Lawyers and/or human rights lawyers. Alphabet of Human Rights

How to understand human rights? In Chernihiv, the lawyers of the UHHRU Public Aid Centers held special training supported by the Government of Canada.

During the week, 11-15 June, the Educational Human Rights House in Chernihiv held a special training for lawyers of the Public Aid Centers of the Ukrainian Helsinki Human Rights Union. The aim of the project was to explain to the lawyers how to advise clients following the concept of human rights. Representatives of the Centers learned how to deal with discrimination in the realities of Ukrainian legislation, why not any legal advice is related to the protection of human rights, as well as how to recognize the strategic case from the every beginning and conduct it using the tools of national, European and world systems of human rights protection.


In general, 29 representatives of the Public Aid Centers from several regions attended the training. During the training, they became familiar with the theoretical basis of their daily work. The coaches explained them the modern concept of human rights, its evolution, philosophy, and ethics. The coaches paid special attention to the human rights values concerning legal norms. The curriculum of the training consisted of blocks and gradually explained trainees what are possible actions to protect the public interest, and they formed a system of understanding of human rights, Ukrainian anti-discrimination laws and practical work of the UHHRU Public Aid Centers in this direction.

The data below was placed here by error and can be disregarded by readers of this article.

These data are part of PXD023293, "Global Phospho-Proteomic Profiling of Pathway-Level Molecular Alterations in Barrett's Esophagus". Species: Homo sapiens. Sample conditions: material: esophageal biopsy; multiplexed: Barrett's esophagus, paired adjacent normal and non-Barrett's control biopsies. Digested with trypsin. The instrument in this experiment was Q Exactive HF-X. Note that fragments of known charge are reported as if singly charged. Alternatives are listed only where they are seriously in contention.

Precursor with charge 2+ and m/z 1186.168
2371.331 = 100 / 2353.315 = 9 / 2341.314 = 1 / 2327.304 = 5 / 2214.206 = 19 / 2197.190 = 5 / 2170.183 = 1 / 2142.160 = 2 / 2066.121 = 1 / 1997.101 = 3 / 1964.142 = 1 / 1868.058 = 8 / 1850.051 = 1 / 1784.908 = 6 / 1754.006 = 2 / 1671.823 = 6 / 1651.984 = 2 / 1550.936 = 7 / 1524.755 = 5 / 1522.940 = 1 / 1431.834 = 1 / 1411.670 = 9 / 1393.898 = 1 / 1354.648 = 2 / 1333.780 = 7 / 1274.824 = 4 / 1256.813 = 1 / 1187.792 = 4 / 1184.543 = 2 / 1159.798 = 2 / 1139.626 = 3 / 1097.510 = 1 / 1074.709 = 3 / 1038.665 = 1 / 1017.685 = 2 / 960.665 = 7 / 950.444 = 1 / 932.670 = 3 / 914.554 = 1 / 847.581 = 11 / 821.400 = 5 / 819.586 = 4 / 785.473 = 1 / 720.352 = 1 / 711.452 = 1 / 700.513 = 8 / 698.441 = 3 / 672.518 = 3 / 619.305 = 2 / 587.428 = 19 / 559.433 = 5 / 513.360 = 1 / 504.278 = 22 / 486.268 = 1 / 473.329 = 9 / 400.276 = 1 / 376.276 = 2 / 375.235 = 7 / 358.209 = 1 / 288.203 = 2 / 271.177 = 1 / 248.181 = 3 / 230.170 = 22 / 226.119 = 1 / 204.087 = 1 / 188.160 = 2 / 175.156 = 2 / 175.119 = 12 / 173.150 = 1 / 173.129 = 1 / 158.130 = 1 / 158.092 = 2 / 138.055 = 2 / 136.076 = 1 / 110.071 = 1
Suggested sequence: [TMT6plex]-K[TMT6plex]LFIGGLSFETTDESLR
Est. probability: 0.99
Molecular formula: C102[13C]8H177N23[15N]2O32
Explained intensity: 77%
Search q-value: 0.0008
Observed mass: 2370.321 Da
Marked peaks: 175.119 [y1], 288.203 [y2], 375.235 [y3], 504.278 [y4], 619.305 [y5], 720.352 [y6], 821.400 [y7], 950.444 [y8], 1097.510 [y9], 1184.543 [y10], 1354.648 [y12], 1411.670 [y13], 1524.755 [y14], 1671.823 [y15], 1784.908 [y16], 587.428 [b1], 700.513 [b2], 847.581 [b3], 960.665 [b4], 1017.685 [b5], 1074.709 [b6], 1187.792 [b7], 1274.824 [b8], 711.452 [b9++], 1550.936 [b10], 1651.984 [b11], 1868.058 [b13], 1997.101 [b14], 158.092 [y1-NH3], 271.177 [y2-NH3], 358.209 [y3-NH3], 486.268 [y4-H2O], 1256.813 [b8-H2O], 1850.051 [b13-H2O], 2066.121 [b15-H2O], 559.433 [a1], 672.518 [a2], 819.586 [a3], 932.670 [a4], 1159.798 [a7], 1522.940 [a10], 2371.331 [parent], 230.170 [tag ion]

“Do not be afraid to apply to courts against those guilty, even if they are officials, representatives of the state” – describes the main personal conclusion Anna Bukreeva, a lawyer of the Public Aid Center in Bakhmut, Donetsk region.

The other conclusion is also quite interesting. According to another member of the training, who wished to stay anonymous, “one can be a good lawyer, but not a human rights lawyer.” She explained that in her work when advising clients, she was always guided by the Constitution of Ukraine and national law. The approach that focuses on human rights was her discovery, and she thanks the training.


The Government of Canada through Global Affairs Canada within the programme “Human Rights First” supported the seminar.

The work of the Network of the Public Aid Centers of the UHHRU is funded by the Government of Sweden through the Swedish International Development Cooperation Agency (SIDA), the Government of Canada through Global Affairs Canada within the programme “Human Rights First” and the U.S. Agency for International Development (USAID) within the “Human Rights in Action” programme.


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